I'm always in awe of the prolificity and breadth of the Melvins. Being active nearly forty years now, they have continued relentlessly to churn out material, digging out their vast experimental and niche identity of sludgy, noisy, grungy, avant-garde doom metal and rock. While there is a recognizable style regarding their dense grooves and bold vocal deliveries, they certainly have been keen on evolving their sound with a wavering amount of innovative progress each release. It's genuinely shocking to recognize they have reached their 24th full-length studio album—with EPs, collaborations, and compilations, it is roughly 32. Their newest effort, Working with God, is the second LP to feature founding drummer Mike Dillard, who harkens back to King Buzzo's highschool days. Naturally, with Dillard on drums, longtime drummer Dale Crover took over bass duties.
Admittedly, with such a quantity, it's easy to question the quality. Although I do cherish Melvins' irreverent attitude and loose cannon approach to releasing music, not every egg they lay is golden. The project's rotating door lineup has caused both musical masterpieces and some inconsistency throughout the years. Obvious notable albums would include classics such as Bullhead, Houdini, Stoner Witch, and Stag as well as their Big Business collaboration releases of (A) Senile Animal, Nude with Boots, The Bride Screamed Murder, and The Bulls and the Bees EP.
The past decade has held a far more volatile musical chairs lineup within the Melvins camp, leading to my interest slowly weaning. Nonetheless, there are still some worthy and overlooked pieces that deem these recent albums worth a shot. For the most part, the same perspective can be applied to this new Working with God LP, considering it has some really solid material, but not to a significant extent of fully re-engaging fans who, like me, gradually lost interest.
Opener "I Fuck Around," a cheeky cover of the Beach Boys, delivering a knee-jerk reaction of giggles. Still, the humor and absurdity of the track wore off quickly, yet I’ll still give props to the band for tackling surf rock. They continue this pattern of tongue-in-cheek renditions shown in the underwhelming take on Harry Nilsson's "You're Breakin' My Heart" now labeled as "1 Fuck You" and an interestingly acapella version of 50's doo-wop hit "Good Night Sweetheart." Although the band can earn some engagement points simply from the preposterous nature of these covers, they undoubtedly lack anything to warrant another listen.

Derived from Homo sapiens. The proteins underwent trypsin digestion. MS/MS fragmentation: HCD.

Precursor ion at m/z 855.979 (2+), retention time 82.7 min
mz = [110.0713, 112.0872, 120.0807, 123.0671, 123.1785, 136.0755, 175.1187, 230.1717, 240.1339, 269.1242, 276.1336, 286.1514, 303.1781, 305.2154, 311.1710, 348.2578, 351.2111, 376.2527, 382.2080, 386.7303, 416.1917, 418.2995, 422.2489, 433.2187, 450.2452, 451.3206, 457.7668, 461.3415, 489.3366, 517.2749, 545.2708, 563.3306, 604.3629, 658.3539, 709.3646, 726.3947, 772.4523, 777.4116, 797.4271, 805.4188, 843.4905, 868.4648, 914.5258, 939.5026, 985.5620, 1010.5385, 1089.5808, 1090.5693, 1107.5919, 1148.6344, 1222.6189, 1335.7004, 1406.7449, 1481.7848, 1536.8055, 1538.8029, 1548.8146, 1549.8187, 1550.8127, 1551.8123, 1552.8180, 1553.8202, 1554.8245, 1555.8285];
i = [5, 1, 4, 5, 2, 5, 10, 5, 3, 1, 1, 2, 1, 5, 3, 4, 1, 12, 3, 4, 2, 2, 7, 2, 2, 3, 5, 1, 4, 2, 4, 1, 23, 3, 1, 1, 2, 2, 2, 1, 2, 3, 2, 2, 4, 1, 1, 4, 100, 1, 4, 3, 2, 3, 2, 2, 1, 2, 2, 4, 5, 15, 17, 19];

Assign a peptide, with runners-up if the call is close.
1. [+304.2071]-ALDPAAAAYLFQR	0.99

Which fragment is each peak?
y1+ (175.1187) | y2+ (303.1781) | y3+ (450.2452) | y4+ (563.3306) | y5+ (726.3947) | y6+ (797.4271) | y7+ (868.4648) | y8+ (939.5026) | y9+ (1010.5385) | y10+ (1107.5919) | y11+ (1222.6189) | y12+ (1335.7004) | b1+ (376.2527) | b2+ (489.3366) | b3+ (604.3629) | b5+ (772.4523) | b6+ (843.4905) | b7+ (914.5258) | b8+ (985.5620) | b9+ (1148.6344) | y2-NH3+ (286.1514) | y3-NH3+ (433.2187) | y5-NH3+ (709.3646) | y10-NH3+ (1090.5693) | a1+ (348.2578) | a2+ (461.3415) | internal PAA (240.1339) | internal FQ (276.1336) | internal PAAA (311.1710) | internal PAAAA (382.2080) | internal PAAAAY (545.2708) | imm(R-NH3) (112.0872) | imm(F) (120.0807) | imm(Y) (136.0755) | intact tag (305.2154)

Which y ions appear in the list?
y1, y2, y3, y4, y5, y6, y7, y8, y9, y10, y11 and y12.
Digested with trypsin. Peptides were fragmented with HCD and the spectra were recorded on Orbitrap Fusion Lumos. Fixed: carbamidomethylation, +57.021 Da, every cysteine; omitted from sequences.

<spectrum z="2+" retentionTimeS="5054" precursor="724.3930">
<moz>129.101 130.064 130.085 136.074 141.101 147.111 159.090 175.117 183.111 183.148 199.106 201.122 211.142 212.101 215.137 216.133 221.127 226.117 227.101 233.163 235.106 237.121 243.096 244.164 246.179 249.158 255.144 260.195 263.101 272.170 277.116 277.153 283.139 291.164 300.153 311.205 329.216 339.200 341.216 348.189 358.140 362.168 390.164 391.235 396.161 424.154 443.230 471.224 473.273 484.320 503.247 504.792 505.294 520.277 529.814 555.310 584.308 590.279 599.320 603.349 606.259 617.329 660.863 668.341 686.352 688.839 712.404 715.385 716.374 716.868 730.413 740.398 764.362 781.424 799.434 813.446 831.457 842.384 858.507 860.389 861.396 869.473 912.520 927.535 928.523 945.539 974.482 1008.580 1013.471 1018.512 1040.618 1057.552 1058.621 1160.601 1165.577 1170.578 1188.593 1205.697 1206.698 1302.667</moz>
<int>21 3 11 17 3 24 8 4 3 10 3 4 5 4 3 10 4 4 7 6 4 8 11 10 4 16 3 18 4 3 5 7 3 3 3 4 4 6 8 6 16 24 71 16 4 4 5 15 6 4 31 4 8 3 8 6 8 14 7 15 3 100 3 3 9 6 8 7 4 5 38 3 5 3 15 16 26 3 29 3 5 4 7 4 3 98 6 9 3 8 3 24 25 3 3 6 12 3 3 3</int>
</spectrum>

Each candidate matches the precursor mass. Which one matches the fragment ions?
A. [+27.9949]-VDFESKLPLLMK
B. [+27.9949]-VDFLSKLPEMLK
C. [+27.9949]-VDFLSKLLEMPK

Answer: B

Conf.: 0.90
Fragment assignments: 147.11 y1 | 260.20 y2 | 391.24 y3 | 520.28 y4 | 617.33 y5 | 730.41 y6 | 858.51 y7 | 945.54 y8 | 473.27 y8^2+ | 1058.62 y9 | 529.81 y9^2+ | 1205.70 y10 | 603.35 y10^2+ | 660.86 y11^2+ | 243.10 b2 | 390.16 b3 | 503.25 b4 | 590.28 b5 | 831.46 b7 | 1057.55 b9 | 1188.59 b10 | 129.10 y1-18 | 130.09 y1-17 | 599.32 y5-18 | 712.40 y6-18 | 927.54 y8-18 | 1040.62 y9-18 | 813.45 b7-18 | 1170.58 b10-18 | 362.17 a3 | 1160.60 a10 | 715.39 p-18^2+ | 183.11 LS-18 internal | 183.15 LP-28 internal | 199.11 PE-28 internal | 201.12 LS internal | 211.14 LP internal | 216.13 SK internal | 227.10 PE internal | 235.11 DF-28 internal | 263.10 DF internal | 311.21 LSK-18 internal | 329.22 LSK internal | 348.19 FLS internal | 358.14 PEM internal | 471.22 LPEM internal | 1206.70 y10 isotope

Along with the fairly unfavorable covers, this album also throws out some not-so-worthy original tunes. The most apparent offender would be the intro of "Brian the Horse-Faced Goon." Separated into two tracks, it seems as if the dissonant music and vocals were designed to be annoying on purpose. The "real" "Brian the Horse-Faced Goon" song that follows is far more tolerable but nonetheless tainted by its appetizer. Other moments of irritation include the cacophonous Gregorian chanting layered over sludge metal in the last minute of "Boy Mike" and repetitive lyrical lacklusterness of "Hot Fish."
I found myself scratching my head in disbelief of why one would feel compelled to include such off-putting musicality, but am again reminded back to the satirical personality of frontman Buzz as well as the potential immaturity and chemistry inevitable of reuniting high school buddies. Nonetheless, I'd advise not to be entirely deterred by these complaints as fortunately the original material incoming is well worth the wait.
The three-hit combo of "Negative No No," "Bouncing Rick," and "Caddy Daddy" is sincere perfection in the mind of a Melvins fan. It's got oomph, groove, and grit in the vein of (A) Senile Animal or Stoner Witch. Focusing on both "Negative No No" and "Caddy Daddy," the triumphant pace is so classic and instantly will provoke some head bobbing in sync with the tasty riffs. When Buzz bellows out the line "it's morally superior," there is such an alluring and sinister level of confidence alike the quality that initially attracted me to this group.
On the other hand, "Bouncing Rick" ramps up the energy almost to an early Ministry level of organized chaos. It's easy to simply focus on the hypnotizing momentum of the rhythm section, but there are brief moments where the lead guitar breaks through and delivers monstrous Mudhoney grunge solo vibes. A couple of other very notable tracks are "The Great Good Place," boasting a surprisingly catchy hook of "I wouldn't touch that if I were you…" and "Hund," soaking with primal sludge spirit.
With such an overflowing discography, probability leans towards the likelihood of some duds and there have definitely been some Melvins endeavors that I could've done without, but luckily Walking with God crawls into the mostly favorable territory. I certainly have my handful of criticisms towards this latest record, which leads me to feel really quite mixed about the album as a whole. However there are some extremely enjoyable and redeeming singles.
While not consistent enough to sit on par with favorites like Houdini and (A) Senile Animal, I'd still deem this material worth giving a listen considering there's a myriad of styles presented from pensive doom pieces to sweaty sludgy moshers. I welcome several of the songs from Working with God being added to the live set with open arms and am hopeful that the band shed the less compelling aspects of this album in exchange for the applaudable traits in future material.